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“A Man Who Had No Eyes” by MacKinlay Kantor is a short, short story ending with an “O. Henry” style resolution. Three literary elements bring to life the two characters: flashback, foreshadowing, and imagery.
The story takes place in the present on a beautiful, spring morning. The narration is third person point of view.
The characters in the story are Mr. Parsons, a successful business man, who stops to enjoy the spring sun. The other character is a blind beggar. Later in the story, the reader learns the name of the beggar: Markwardt.
The beggar preys upon Mr. Parsons to buy a lighter despite the fact that the businessman does not smoke. The beggar makes a point of telling the other man that this is the way that he makes his living… not as a beggar because he is selling something in return for the money given to him.
Through the course of the transaction, the reader learns that the blind man lost his eyesight in a chemical fire in the place where he worked. He further describes a terrible situation in which he is made to wait to go out by a man who went ahead of him. The blind man bitterly talks about how there was no one to help him.
The other man stops Markwardt and tells him that he has not told the truth. Mr. Parsons was the other man, and it was Markwardt that would not let him go first which caused his blindness.
What foreshadowing led to the end of the story?
Mr. Parsons notices the clack, clack of the blind man’s cane. Someone who was not blind himself might not have noticed this particular sound.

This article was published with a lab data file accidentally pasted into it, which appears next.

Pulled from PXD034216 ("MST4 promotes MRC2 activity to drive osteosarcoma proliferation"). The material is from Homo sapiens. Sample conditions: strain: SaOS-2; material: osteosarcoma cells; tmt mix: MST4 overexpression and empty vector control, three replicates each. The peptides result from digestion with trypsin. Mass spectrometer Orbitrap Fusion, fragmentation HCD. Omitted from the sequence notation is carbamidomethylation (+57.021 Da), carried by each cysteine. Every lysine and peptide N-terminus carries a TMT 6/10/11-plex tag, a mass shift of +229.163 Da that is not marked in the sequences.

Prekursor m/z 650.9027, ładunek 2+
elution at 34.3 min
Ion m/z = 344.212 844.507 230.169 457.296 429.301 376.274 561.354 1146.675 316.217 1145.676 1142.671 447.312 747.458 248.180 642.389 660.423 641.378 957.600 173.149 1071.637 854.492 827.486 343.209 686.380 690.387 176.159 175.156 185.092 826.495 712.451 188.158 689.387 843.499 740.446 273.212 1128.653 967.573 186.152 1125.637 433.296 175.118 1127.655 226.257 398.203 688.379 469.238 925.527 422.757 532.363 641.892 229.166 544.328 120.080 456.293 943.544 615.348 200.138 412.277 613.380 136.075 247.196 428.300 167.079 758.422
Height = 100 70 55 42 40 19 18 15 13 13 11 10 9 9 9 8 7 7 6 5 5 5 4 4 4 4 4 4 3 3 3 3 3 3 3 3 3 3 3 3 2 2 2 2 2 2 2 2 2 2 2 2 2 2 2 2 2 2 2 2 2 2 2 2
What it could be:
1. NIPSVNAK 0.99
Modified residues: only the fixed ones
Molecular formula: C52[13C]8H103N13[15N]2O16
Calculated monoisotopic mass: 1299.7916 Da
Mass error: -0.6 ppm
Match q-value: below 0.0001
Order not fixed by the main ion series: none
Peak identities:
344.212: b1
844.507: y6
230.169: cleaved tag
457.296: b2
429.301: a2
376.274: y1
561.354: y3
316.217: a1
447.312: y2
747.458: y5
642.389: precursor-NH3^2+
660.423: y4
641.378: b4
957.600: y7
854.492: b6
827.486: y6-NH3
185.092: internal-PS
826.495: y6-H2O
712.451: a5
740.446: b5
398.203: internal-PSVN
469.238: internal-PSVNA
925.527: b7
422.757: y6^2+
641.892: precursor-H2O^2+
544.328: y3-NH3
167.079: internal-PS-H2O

Mr. Parsons, he was very glad to be alive. A few years ago he had been little more than a skilled laborer; now he was successful, respected, admired... Insurance... And he had done it alone, unaided, struggling beneath handicaps…
Mr. Parsons carries a cane as well.
The reference to the handicaps takes on a new meaning when the reader discovers that Mr. Parson is also blind. He was able to become a success based on his attitude and energy. On the other hand, the beggar resorts to a life on the streets and living from day to day.
When Mr. Parsons corrects the blind man’s story, it is then that the reader realizes the moral. The one man hurt the other man when he was attempting to leave the disaster. He did not prosper but chose to live in the underbelly of society. Using the pity that one might feel for a handicapped person, the beggar never recovered or tried to do something with his life.
Mr. Parsons, with a better outlook on life, did not let the handicap stop him. He improved his station in life by working hard and not letting anything prevent him from becoming the man that he wanted to be.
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